"What makes us feel for these hills like we do?" asks Lace, a main character in Ann Pancake's first novel, as she half-rebelliously ponders why she has felt pulled back to her home in West Virginia. "I waited . . . And although I didn't get an answer, I did know you'd have to come up in these hills to understand what I meant. Grow up shouldered in them, them forever around your ribs, your hips, how they hold you, sit astraddle, giving you always, for good or for bad, the sense of being held. It had something to do with that hold."
Ann Pancake weaves her own compelling hold in this novel about a contemporary family living in a southern West Virginia holler. Lace and three of her adolescent children, Bant, Corey, and Dane, narrate all but two chapters of this book. Their individual desires and struggles are gutsy, funny, heartbreaking, and entertainingly peculiar. Pancake shows these characters' lives as rich and story-worthy even while the steady, ominous approach of mountaintop removal operations binds their fates together.
Lace and Bant, her oldest child and only daughter, are very much alike. Both are tough realists who also deeply love the woods, a bond created in Bant's infancy when they literally foraged for food. Jimmy Make, Lace's husband, wants to move to North Carolina. Lace refuses and supports the family on a paycheck from Dairy Queen. Meanwhile, daredevil Corey brilliantly dreams and schemes to build a four-wheeler. He knows riding one will be heaven, pure and simple. Corey's teflon hopefulness annoys Bant, who takes him trespassing onto a mine site, hoping the ugliness will teach him a little fatalism. She doesn't have to teach this to her other little brother, Dane.
Dane at twelve believes he will witness the biblical End Time. He does chores for an old woman who survived the flooding from the [End Page 89] Buffalo Creek Mine disaster. She ritually recounts this nightmarish experience, which people want to hear because "her stories put shape and control and a kind of finality on a thing that was obscenely shapeless and uncontrollable and forever unfinished." The stories give her and her family "both a luster and a taint. . . And she told the details like a ritual—the car horns, Patty's prayers, people half-naked climbing out of the mud, Shirl Benson's soup. . . ."
Pancake fluently translates West Virginia to the page, from innumerable small details familiar in Appalachian lives to the overall intensity of belonging in and to this place. A canny realist, she does not make all her characters aware of this intensity. Indeed, Pancake doesn't employ a single handy stereotype or too-easy seniment to make this world less particular, less human. Even the scab miner stumbles into the light of the human glare, revealing a bewildered Ohio boy hoping for love and security.
Strange as This Weather Has Been shines with a bold and gritty lyricism. The style seems a graceful evolution from Pancake's stunningly original and densely poetic story collection, Given Ground (Middlebury, 2000). In storytelling, too, Pancake stretches her talents to the novel's demands. She reveals well-plotted arcs of characters' lives, with intimate, everyday details sequenced and interlocked so smoothly the characters almost become people you know.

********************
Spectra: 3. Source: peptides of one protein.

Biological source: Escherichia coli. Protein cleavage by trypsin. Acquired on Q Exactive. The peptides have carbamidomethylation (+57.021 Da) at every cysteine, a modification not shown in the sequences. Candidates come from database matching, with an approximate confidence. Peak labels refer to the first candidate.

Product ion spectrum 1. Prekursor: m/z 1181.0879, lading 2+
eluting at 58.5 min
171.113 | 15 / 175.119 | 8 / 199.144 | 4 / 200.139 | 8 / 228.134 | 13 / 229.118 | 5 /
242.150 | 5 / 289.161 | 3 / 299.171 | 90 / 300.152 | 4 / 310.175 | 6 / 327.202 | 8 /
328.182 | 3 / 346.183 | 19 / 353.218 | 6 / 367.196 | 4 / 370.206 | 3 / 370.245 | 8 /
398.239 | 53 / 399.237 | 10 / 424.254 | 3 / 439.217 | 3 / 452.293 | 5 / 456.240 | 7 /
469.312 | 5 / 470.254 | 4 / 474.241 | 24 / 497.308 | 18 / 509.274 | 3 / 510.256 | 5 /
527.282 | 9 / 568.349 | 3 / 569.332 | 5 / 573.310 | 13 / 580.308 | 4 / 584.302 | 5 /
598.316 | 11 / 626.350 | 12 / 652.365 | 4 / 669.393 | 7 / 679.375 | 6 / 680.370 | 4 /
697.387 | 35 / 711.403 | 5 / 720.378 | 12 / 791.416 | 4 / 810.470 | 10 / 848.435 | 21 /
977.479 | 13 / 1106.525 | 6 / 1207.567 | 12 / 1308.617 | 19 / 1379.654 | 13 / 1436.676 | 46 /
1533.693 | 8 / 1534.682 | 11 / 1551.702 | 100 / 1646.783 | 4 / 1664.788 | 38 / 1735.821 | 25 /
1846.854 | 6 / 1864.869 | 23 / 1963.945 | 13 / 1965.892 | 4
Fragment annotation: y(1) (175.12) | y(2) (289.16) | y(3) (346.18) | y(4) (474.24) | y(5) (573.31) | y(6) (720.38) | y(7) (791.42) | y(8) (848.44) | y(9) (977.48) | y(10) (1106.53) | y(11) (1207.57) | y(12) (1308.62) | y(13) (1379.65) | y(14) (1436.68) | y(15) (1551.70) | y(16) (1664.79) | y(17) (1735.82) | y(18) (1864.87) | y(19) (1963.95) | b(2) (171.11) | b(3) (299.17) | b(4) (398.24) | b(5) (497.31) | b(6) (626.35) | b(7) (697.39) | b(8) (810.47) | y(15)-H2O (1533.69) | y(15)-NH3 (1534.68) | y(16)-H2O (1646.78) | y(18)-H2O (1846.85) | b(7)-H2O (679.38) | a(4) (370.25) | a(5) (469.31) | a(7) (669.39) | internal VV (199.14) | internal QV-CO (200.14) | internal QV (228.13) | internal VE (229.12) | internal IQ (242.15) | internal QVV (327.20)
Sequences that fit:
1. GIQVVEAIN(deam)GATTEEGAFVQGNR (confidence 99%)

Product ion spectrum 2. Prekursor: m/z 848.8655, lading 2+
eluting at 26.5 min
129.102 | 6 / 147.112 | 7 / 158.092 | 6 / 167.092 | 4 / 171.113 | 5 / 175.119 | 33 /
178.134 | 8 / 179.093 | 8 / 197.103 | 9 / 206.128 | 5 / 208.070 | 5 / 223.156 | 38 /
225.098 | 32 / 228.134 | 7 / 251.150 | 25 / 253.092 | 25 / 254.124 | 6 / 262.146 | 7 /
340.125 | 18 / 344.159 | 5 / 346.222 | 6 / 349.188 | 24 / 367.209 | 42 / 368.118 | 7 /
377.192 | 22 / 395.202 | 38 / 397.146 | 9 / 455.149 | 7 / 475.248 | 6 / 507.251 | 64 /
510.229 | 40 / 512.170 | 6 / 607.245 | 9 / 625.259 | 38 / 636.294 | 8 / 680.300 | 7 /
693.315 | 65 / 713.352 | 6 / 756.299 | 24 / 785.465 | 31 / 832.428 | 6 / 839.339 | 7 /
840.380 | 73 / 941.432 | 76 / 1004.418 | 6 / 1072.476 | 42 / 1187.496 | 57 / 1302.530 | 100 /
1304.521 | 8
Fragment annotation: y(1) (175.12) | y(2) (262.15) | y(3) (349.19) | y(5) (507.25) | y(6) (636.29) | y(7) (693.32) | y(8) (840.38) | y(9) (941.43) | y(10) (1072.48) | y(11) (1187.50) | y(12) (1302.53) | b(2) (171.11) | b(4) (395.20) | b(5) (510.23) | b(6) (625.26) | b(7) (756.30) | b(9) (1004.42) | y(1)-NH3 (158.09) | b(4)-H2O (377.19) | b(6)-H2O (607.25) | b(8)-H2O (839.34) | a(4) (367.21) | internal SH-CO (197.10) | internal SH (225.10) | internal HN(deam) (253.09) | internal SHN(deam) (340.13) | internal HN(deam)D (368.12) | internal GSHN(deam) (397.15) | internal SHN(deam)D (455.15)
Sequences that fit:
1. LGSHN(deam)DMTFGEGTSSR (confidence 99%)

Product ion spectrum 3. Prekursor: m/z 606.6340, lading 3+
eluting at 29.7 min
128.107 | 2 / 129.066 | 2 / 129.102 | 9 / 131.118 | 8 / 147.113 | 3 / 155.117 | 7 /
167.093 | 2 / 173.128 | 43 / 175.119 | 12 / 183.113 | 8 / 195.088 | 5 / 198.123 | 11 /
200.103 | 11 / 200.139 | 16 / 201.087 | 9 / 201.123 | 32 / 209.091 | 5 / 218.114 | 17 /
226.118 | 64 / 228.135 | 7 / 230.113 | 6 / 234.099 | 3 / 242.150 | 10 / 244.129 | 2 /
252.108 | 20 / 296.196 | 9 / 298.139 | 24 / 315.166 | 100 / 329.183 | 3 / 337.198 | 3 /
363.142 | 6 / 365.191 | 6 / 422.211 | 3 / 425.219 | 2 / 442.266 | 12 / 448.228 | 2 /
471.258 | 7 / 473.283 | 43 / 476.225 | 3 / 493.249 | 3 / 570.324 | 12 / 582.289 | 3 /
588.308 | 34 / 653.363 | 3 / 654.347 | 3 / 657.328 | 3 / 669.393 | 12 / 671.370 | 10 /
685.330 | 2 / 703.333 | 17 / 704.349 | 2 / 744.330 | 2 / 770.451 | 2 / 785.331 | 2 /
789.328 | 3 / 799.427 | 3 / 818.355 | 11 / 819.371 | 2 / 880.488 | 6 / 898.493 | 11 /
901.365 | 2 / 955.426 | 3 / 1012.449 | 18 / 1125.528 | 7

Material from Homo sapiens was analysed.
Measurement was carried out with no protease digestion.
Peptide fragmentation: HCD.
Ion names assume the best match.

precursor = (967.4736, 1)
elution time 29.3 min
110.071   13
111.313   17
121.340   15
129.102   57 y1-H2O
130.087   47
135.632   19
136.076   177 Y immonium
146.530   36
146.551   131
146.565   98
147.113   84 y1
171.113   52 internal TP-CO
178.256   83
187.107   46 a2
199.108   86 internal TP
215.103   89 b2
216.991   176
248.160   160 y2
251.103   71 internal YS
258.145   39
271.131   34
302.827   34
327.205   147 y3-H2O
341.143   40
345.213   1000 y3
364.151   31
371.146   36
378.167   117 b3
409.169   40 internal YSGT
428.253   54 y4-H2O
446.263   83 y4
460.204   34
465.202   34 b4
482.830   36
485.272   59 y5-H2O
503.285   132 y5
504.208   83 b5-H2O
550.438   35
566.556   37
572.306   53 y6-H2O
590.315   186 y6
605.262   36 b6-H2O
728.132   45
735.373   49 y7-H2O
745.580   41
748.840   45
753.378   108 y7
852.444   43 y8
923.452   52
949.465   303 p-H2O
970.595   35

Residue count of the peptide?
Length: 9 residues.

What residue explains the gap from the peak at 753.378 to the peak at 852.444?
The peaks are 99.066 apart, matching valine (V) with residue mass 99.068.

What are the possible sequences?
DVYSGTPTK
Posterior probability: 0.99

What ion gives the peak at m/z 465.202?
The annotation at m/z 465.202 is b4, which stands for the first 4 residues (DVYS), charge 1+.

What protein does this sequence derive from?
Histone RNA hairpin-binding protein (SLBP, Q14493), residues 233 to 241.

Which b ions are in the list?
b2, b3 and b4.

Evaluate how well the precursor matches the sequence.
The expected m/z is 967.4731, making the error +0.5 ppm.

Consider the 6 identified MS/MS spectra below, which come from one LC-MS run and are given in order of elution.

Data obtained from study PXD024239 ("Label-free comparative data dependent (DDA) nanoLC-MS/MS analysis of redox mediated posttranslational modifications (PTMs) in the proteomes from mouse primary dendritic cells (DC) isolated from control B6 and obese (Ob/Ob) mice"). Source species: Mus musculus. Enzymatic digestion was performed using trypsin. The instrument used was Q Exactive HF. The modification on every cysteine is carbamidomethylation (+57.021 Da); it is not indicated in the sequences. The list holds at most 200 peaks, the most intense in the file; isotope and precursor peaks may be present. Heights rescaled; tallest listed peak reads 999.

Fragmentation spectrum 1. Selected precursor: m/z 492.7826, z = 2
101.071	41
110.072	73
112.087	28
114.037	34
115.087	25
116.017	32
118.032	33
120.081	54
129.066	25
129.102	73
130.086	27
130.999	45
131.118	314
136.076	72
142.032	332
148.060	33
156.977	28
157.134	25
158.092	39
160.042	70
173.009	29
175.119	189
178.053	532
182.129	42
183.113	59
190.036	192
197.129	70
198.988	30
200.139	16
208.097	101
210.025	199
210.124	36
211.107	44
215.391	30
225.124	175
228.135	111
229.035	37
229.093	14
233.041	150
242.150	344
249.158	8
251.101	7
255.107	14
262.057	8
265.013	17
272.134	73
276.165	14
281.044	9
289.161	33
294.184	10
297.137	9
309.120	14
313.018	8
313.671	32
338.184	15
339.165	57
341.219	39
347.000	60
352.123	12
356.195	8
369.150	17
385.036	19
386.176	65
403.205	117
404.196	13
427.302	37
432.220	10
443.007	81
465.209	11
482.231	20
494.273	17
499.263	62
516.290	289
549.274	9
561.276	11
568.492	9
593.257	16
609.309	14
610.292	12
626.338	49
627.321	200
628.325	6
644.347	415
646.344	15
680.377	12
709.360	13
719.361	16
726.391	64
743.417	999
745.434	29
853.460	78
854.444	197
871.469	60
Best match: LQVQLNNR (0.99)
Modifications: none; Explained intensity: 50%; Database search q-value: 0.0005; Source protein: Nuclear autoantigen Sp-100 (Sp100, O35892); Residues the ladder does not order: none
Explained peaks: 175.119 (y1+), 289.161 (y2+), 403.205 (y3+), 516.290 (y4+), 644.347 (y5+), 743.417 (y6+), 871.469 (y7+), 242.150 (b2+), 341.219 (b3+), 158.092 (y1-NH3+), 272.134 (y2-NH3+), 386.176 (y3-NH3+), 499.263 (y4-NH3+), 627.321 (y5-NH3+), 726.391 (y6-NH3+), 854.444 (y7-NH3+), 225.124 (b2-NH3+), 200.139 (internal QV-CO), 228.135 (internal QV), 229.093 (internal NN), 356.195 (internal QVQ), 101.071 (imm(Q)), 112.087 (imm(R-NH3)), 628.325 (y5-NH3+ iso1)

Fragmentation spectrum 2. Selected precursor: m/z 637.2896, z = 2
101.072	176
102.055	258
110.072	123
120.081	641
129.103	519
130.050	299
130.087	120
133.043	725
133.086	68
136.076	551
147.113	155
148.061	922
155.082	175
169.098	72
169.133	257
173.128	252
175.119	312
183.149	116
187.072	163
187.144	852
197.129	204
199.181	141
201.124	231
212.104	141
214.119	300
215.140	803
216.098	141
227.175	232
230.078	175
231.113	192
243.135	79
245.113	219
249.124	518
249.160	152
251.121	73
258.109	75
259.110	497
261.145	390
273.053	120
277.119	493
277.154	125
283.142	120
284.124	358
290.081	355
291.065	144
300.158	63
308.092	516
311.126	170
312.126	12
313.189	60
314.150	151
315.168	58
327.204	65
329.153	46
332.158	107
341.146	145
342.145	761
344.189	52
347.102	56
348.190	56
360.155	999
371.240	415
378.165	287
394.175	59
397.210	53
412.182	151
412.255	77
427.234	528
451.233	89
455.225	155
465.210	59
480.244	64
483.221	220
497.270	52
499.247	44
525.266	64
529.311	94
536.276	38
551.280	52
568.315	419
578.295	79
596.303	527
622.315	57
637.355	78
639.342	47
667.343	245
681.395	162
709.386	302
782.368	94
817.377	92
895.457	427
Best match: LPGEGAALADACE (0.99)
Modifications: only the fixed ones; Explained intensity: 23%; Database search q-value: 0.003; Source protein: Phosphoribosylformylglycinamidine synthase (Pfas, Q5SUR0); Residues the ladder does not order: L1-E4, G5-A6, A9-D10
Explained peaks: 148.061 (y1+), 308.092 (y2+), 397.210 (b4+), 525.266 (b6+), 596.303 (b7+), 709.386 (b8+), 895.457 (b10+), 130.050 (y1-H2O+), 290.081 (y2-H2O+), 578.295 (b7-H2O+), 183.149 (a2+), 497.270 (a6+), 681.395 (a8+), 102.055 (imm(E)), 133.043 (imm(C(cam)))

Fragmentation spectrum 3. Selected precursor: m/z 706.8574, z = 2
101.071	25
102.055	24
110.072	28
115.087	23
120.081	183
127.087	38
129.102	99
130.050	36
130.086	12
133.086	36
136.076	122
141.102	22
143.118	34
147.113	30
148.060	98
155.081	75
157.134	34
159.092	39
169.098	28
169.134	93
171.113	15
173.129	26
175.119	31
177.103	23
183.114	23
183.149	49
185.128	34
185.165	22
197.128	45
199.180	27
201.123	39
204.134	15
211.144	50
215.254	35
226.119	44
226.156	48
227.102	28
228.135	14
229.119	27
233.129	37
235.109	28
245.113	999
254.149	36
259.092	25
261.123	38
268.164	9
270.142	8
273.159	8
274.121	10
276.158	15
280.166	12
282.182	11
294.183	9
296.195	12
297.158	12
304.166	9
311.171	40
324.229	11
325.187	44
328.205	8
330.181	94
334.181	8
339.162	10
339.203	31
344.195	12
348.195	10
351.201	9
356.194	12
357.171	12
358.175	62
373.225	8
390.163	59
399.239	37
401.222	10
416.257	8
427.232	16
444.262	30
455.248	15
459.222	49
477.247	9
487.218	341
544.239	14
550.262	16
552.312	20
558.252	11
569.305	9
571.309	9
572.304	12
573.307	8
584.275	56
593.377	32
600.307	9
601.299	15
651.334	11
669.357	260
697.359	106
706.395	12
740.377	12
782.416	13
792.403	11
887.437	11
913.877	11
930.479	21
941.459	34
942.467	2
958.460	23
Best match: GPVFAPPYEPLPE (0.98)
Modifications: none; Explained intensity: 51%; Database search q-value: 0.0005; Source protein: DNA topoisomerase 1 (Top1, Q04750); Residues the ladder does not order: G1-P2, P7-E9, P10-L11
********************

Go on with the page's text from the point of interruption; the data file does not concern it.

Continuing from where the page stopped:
Pancake's style is original and easily takes you in. She smoothly fuses her narrators' objective and subjective observations and thoughts. On occasion, word choices that seem designed to thrust the reader deeper into the narrator's consciousness may instead make the reader aware of the sentence. But Pancake is aiming to drill through assumptions made easy by language. She targets the complex country of the individual human heart, and her language keeps revealing the path. She seeks what one character recalls as the colloquial of his childhood, an "English smooth and wet, soft and loamy. Language you can wrap around, language that will work for you, play for you, easy in your mouth, welling up from a deep-knowing place under your tongue . . . while the other language's words—"standard," "proper," "correct"—you must use like coins, shiny and rigid."
This same character, Avery, narrates a single chapter. Avery left the state after college. Now he's acutely aware that he both does [End Page 90] and doesn't belong here. Avery introduces a note of elegy as he contemplates "this place so subtly beautiful and so overlaid with doom. A haunt, a film coating all of it. Killed again and again, and each time, the place rising back on its haunches, diminished, but once more alive." But the mountaintop removal is an ultimate destroyer: "Only this, Avery knows, will finally beat the land for good."
Bant, tough beyond her 15 years, insists on finding out exactly what the locked and well-guarded mine sites hold. When her beloved mountain Yellowroot (colloquial for the healing goldenseal) is being blasted, she trespasses. Finally she views the sickening, barely-describable mountaintop removal site: "the whole top of Yellowroot amputated by blast, and that dragline hacking into the flat part left. . . . how lucky Grandma died, I thought. I thought that then. And past where Yellowroot had been, miles and miles of mountain stumps, limping all the way over to what used to be horizon, and what would you call that now? The ass-end of the world. . . . A flake of the moon's surface fallen to earth, and in that fall, it had kept its color, nickel and beige, kept its craters, its cracks. But then it landed not up, but moonside down."
Lace won't accept elegy, and she moves beyond the sickening shock that is destroying the hills even as you read this. She won't leave when their home becomes more and more in plain, complete peril. "Stay in their way—that's the only language they can hear. We are from here, it says. This is our place, it says. Listen here, it says. We exist."
I daresay this is the most enchanting novel you'll ever read that will also leave you with outrage and grief.